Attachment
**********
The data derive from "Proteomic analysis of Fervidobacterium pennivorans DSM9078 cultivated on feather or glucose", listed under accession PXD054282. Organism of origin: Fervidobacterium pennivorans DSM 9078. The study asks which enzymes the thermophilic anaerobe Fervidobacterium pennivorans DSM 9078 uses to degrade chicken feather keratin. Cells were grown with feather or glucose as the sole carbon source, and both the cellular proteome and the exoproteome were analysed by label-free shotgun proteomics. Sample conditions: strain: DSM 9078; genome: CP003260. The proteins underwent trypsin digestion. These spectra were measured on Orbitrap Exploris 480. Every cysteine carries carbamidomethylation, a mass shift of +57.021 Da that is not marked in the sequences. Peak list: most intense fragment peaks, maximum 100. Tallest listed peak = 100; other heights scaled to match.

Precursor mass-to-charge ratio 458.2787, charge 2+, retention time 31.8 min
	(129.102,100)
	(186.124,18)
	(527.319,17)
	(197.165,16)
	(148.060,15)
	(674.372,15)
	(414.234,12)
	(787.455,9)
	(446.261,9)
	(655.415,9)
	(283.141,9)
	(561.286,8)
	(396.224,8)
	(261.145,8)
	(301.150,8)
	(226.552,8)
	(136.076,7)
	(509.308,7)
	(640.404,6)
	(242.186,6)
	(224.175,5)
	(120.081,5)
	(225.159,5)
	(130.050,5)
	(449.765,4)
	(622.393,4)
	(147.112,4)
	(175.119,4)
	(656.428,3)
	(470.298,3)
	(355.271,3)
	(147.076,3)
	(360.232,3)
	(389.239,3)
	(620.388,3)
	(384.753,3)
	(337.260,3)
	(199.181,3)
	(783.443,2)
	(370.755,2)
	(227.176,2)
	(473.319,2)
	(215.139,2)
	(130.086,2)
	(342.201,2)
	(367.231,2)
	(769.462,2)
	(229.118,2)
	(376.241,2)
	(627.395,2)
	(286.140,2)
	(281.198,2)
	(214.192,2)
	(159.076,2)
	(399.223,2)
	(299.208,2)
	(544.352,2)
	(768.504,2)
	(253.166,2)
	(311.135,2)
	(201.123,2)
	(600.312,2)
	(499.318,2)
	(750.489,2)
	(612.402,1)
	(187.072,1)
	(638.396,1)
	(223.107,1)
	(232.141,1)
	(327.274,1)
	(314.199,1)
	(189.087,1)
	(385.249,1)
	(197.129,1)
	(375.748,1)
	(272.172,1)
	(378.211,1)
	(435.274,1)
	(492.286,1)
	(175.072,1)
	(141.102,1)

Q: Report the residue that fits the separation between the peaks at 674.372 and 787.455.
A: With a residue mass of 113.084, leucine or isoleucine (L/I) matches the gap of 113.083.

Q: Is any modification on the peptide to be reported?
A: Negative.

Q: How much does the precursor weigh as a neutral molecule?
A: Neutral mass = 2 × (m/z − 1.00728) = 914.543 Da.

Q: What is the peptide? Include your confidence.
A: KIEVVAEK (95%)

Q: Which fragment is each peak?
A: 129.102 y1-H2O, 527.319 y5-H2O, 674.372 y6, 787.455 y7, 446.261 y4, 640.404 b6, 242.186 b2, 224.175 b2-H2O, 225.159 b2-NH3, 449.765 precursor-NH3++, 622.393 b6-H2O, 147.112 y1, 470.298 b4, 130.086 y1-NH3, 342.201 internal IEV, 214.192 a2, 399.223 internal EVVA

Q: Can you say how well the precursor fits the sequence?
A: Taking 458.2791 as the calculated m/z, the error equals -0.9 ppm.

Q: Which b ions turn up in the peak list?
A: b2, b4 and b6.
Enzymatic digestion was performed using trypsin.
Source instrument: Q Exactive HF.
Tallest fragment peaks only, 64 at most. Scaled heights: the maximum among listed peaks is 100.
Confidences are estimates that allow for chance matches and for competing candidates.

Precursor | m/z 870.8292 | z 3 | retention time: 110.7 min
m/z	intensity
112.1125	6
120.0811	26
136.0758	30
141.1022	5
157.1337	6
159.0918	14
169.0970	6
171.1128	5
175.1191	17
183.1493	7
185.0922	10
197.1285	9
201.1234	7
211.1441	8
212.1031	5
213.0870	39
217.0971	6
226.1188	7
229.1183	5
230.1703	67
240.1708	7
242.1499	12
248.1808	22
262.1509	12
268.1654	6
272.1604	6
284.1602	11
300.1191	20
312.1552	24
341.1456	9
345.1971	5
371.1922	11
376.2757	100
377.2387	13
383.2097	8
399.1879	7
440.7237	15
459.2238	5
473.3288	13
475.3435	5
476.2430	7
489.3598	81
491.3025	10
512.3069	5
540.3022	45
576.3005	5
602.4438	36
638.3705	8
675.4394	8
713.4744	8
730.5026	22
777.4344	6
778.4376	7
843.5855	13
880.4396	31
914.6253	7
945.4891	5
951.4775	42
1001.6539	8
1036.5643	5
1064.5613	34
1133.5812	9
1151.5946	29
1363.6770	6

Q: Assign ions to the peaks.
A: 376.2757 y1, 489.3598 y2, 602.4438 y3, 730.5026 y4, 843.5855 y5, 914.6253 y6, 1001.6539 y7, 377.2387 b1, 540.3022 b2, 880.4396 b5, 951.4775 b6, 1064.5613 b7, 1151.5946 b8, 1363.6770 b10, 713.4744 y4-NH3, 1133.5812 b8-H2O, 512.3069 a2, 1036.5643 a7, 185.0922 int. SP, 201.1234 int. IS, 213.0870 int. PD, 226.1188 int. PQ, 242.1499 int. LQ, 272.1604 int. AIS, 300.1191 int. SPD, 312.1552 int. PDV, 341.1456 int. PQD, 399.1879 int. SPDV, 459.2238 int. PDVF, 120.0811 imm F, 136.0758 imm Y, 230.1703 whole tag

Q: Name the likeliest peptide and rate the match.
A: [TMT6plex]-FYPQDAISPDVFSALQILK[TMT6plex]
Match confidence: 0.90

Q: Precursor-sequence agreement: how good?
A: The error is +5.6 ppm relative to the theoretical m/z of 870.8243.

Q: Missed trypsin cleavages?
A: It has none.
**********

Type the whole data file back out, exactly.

The data derive from "Proteomic analysis of Fervidobacterium pennivorans DSM9078 cultivated on feather or glucose", listed under accession PXD054282. Organism of origin: Fervidobacterium pennivorans DSM 9078. The study asks which enzymes the thermophilic anaerobe Fervidobacterium pennivorans DSM 9078 uses to degrade chicken feather keratin. Cells were grown with feather or glucose as the sole carbon source, and both the cellular proteome and the exoproteome were analysed by label-free shotgun proteomics. Sample conditions: strain: DSM 9078; genome: CP003260. The proteins underwent trypsin digestion. These spectra were measured on Orbitrap Exploris 480. Every cysteine carries carbamidomethylation, a mass shift of +57.021 Da that is not marked in the sequences. Peak list: most intense fragment peaks, maximum 100. Tallest listed peak = 100; other heights scaled to match.

Precursor mass-to-charge ratio 458.2787, charge 2+, retention time 31.8 min
	(129.102,100)
	(186.124,18)
	(527.319,17)
	(197.165,16)
	(148.060,15)
	(674.372,15)
	(414.234,12)
	(787.455,9)
	(446.261,9)
	(655.415,9)
	(283.141,9)
	(561.286,8)
	(396.224,8)
	(261.145,8)
	(301.150,8)
	(226.552,8)
	(136.076,7)
	(509.308,7)
	(640.404,6)
	(242.186,6)
	(224.175,5)
	(120.081,5)
	(225.159,5)
	(130.050,5)
	(449.765,4)
	(622.393,4)
	(147.112,4)
	(175.119,4)
	(656.428,3)
	(470.298,3)
	(355.271,3)
	(147.076,3)
	(360.232,3)
	(389.239,3)
	(620.388,3)
	(384.753,3)
	(337.260,3)
	(199.181,3)
	(783.443,2)
	(370.755,2)
	(227.176,2)
	(473.319,2)
	(215.139,2)
	(130.086,2)
	(342.201,2)
	(367.231,2)
	(769.462,2)
	(229.118,2)
	(376.241,2)
	(627.395,2)
	(286.140,2)
	(281.198,2)
	(214.192,2)
	(159.076,2)
	(399.223,2)
	(299.208,2)
	(544.352,2)
	(768.504,2)
	(253.166,2)
	(311.135,2)
	(201.123,2)
	(600.312,2)
	(499.318,2)
	(750.489,2)
	(612.402,1)
	(187.072,1)
	(638.396,1)
	(223.107,1)
	(232.141,1)
	(327.274,1)
	(314.199,1)
	(189.087,1)
	(385.249,1)
	(197.129,1)
	(375.748,1)
	(272.172,1)
	(378.211,1)
	(435.274,1)
	(492.286,1)
	(175.072,1)
	(141.102,1)

Q: Report the residue that fits the separation between the peaks at 674.372 and 787.455.
A: With a residue mass of 113.084, leucine or isoleucine (L/I) matches the gap of 113.083.

Q: Is any modification on the peptide to be reported?
A: Negative.

Q: How much does the precursor weigh as a neutral molecule?
A: Neutral mass = 2 × (m/z − 1.00728) = 914.543 Da.

Q: What is the peptide? Include your confidence.
A: KIEVVAEK (95%)

Q: Which fragment is each peak?
A: 129.102 y1-H2O, 527.319 y5-H2O, 674.372 y6, 787.455 y7, 446.261 y4, 640.404 b6, 242.186 b2, 224.175 b2-H2O, 225.159 b2-NH3, 449.765 precursor-NH3++, 622.393 b6-H2O, 147.112 y1, 470.298 b4, 130.086 y1-NH3, 342.201 internal IEV, 214.192 a2, 399.223 internal EVVA

Q: Can you say how well the precursor fits the sequence?
A: Taking 458.2791 as the calculated m/z, the error equals -0.9 ppm.

Q: Which b ions turn up in the peak list?
A: b2, b4 and b6.
Enzymatic digestion was performed using trypsin.
Source instrument: Q Exactive HF.
Tallest fragment peaks only, 64 at most. Scaled heights: the maximum among listed peaks is 100.
Confidences are estimates that allow for chance matches and for competing candidates.

Precursor | m/z 870.8292 | z 3 | retention time: 110.7 min
m/z	intensity
112.1125	6
120.0811	26
136.0758	30
141.1022	5
157.1337	6
159.0918	14
169.0970	6
171.1128	5
175.1191	17
183.1493	7
185.0922	10
197.1285	9
201.1234	7
211.1441	8
212.1031	5
213.0870	39
217.0971	6
226.1188	7
229.1183	5
230.1703	67
240.1708	7
242.1499	12
248.1808	22
262.1509	12
268.1654	6
272.1604	6
284.1602	11
300.1191	20
312.1552	24
341.1456	9
345.1971	5
371.1922	11
376.2757	100
377.2387	13
383.2097	8
399.1879	7
440.7237	15
459.2238	5
473.3288	13
475.3435	5
476.2430	7
489.3598	81
491.3025	10
512.3069	5
540.3022	45
576.3005	5
602.4438	36
638.3705	8
675.4394	8
713.4744	8
730.5026	22
777.4344	6
778.4376	7
843.5855	13
880.4396	31
914.6253	7
945.4891	5
951.4775	42
1001.6539	8
1036.5643	5
1064.5613	34
1133.5812	9
1151.5946	29
1363.6770	6

Q: Assign ions to the peaks.
A: 376.2757 y1, 489.3598 y2, 602.4438 y3, 730.5026 y4, 843.5855 y5, 914.6253 y6, 1001.6539 y7, 377.2387 b1, 540.3022 b2, 880.4396 b5, 951.4775 b6, 1064.5613 b7, 1151.5946 b8, 1363.6770 b10, 713.4744 y4-NH3, 1133.5812 b8-H2O, 512.3069 a2, 1036.5643 a7, 185.0922 int. SP, 201.1234 int. IS, 213.0870 int. PD, 226.1188 int. PQ, 242.1499 int. LQ, 272.1604 int. AIS, 300.1191 int. SPD, 312.1552 int. PDV, 341.1456 int. PQD, 399.1879 int. SPDV, 459.2238 int. PDVF, 120.0811 imm F, 136.0758 imm Y, 230.1703 whole tag

Q: Name the likeliest peptide and rate the match.
A: [TMT6plex]-FYPQDAISPDVFSALQILK[TMT6plex]
Match confidence: 0.90

Q: Precursor-sequence agreement: how good?
A: The error is +5.6 ppm relative to the theoretical m/z of 870.8243.

Q: Missed trypsin cleavages?
A: It has none.